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Interview:
Celtic punk rockers Dropkick Murphys have a story to tell on new album
 

By GARY GRAFF
of the Oakland Press

» See more SOUND CHECK

Death wound up giving birth to the idea for “Going Out in Style,” the latest release from the Celtic-flavored Boston punk rock troupe Dropkick Murphys.

Singer-bassist Ken Casey says that after writing the title track for the album, which comes out March 1, he “knew in a lot of ways what the album was going to be about — going out in style, like a crazy Irish wake, the last hurrah.” But it wasn’t until he visited a funeral home owned by a friend, where the group was thinking about shooting the album’s cover, that a greater theme began to register.

“It was probably one o’clock in the afternoon and there was going to be a wake there that night,” recalls Casey, 41, who co-founded the septet — whose song “I’m Shipping Up to Boston” was used in Martin Scorsese’s Academy Award-winning “The Departed” — in 2006. “There was a body in the casket already. I felt disrespectful being there, so I knelt down and said a little prayer. Then I noticed this guy had a (New England) Patriots jersey on that he wanted to be buried in.

“So I started thinking about how we’d written this song about the end of a guy’s life, but what about all the stories that have gone on in this gentleman’s life — not him, in particular, but in anybody’s life. I don’t want to sound too artistic, but that character gave us something to channel the whole project into.”

With the direction established, Casey and his bandmates created a fictional character named Cornelius Larkin and filled his story with inspiration from a variety of sources. He and guitarist James Lynch tapped specific stories from their grandfathers, both Irish immigrants. Other band members and friends tossed in their own ideas about events that could have populated Larkin’s life. And author Michael Patrick MacDonald was recruited to write a faux obituary included in the liner notes.

“We wrote this record faster than we’ve ever written a record before,” Casey notes. “We didn’t know we’d be making a March deadline; we thought it would be a summer album. But everything came together quickly. The songs and story fell into place because it had such a focus with it.”

Yet, he adds, “we don’t like the term ‘concept album.’ It’s more like a theme album. To me, ‘concept’ says, ‘What the hell; are you trying to re-invent the wheel? What’s going on.’ We felt like it had a good focus and a good story that gives a little more depth and weight to the whole project. So instead of just getting it on iTunes, maybe you’ll go back and listen to it four, five, six times and read the story.”

And the story, Casey explains, “is purposely not spelled out 100 percent. It leaves some room to find out where connections are and maybe make your own conclusions about things.”

One of the connections Dropkick Murphys made while working on “Going Out in Style” was with Bruce Springsteen, a longtime friend of the band’s who guests on their fierce rendition of “Peg o’ My Heart,” a 1913 composition that first appealed in “The Ziegfeld Follies.” Springsteen first saw the band perform in New York City and subsequently had Casey and some of the others join him for encores of his “American Land” in Boston.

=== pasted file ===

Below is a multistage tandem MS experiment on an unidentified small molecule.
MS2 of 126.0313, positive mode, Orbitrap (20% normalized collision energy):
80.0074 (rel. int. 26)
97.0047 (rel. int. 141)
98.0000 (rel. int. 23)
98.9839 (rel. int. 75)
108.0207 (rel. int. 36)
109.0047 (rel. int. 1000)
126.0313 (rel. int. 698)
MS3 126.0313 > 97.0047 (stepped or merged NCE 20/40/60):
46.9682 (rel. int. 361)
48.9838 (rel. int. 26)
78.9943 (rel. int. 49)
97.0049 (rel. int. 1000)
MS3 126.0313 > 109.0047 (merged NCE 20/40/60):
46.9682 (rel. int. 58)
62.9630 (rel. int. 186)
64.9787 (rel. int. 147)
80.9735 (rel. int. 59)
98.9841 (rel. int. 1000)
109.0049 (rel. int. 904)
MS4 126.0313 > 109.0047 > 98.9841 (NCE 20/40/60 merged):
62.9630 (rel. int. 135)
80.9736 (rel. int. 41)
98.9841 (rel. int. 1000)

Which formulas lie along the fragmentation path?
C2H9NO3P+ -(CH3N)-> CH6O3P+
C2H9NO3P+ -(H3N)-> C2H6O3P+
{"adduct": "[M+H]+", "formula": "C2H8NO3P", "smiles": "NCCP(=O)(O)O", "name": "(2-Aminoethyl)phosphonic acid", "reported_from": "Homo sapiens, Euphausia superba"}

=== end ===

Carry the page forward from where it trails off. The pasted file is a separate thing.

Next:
After Dropkick Murphys began working on “Peg o’ My Heart” for “Going Out in Style” — which also includes guest appearances by NOFX’s Fat Mike, The Living End’s Chris Cheney and actor Lenny Clarke — Springsteen’s name came into the mix.

“We said, ‘Y’know, this sounds like something the E Street Band would pull out in concert,’ so we looked at each other and said, ‘Let’s ask Bruce,’ ” remembers Casey, whose two grandmothers were both named Peg. “I had to do a lot of pacing before I picked up the phone for that call — talk about a guy who must get asked for everything under the sun and constantly being harassed.

“So we called down to (Springsteen’s manager) and he said, ‘Talk to him.’ So we got on with Bruce and asked him, and he was just like, ‘Yeah, I’ll do it. Send me the song.’ He hadn’t even heard it. We were blown away.”

With “Going Out in Style” finished, Casey says the band may not be done with the story of Cornelius Larkin. MacDonald is thinking about turning the tale into a full-length book, while Casey sees “possibilities” for a film or even a stageplay based on the story.

“I think it’s a unique collaboration between an author and a recording (group), both who have followings, and a character who might pique people’s interest,” Casey says. “I’d love to see something more happen. That’s not why we did it, but it would be amazing.”

Meanwhile, the band is out playing its new songs — and, Casey notes, has “a bunch of extra songs” it wrote for “Going Out in Style,” which means there might not be another four-year gap like there was between this album and 2007’s “The Meanest of Times.”

“We feel like we’ve got half a record that’s just as good as anything on this one,” Casey reports. “We put out a live album and DVD in the middle, and we’d basically done a record every two years for our first six, so I felt like we put out a lot of music in a short time.

“We felt like maybe we should make people wait a little bit more. We don’t want to be hitting them with a record before they’re sick of the last one, so we wanted to make them hungry for another one — and us, too, I guess.”



Dropkick Murphys, Against Me! and Off With Their Heads perform at 7:30 p.m. Thursday, Feb. 24, at the Fillmore Detroit, 2115 Woodward Ave. Tickets are $47.20 and $35.25. Call 313-961-5450 or visit www.livenation.com

Web Site: www.livenation.com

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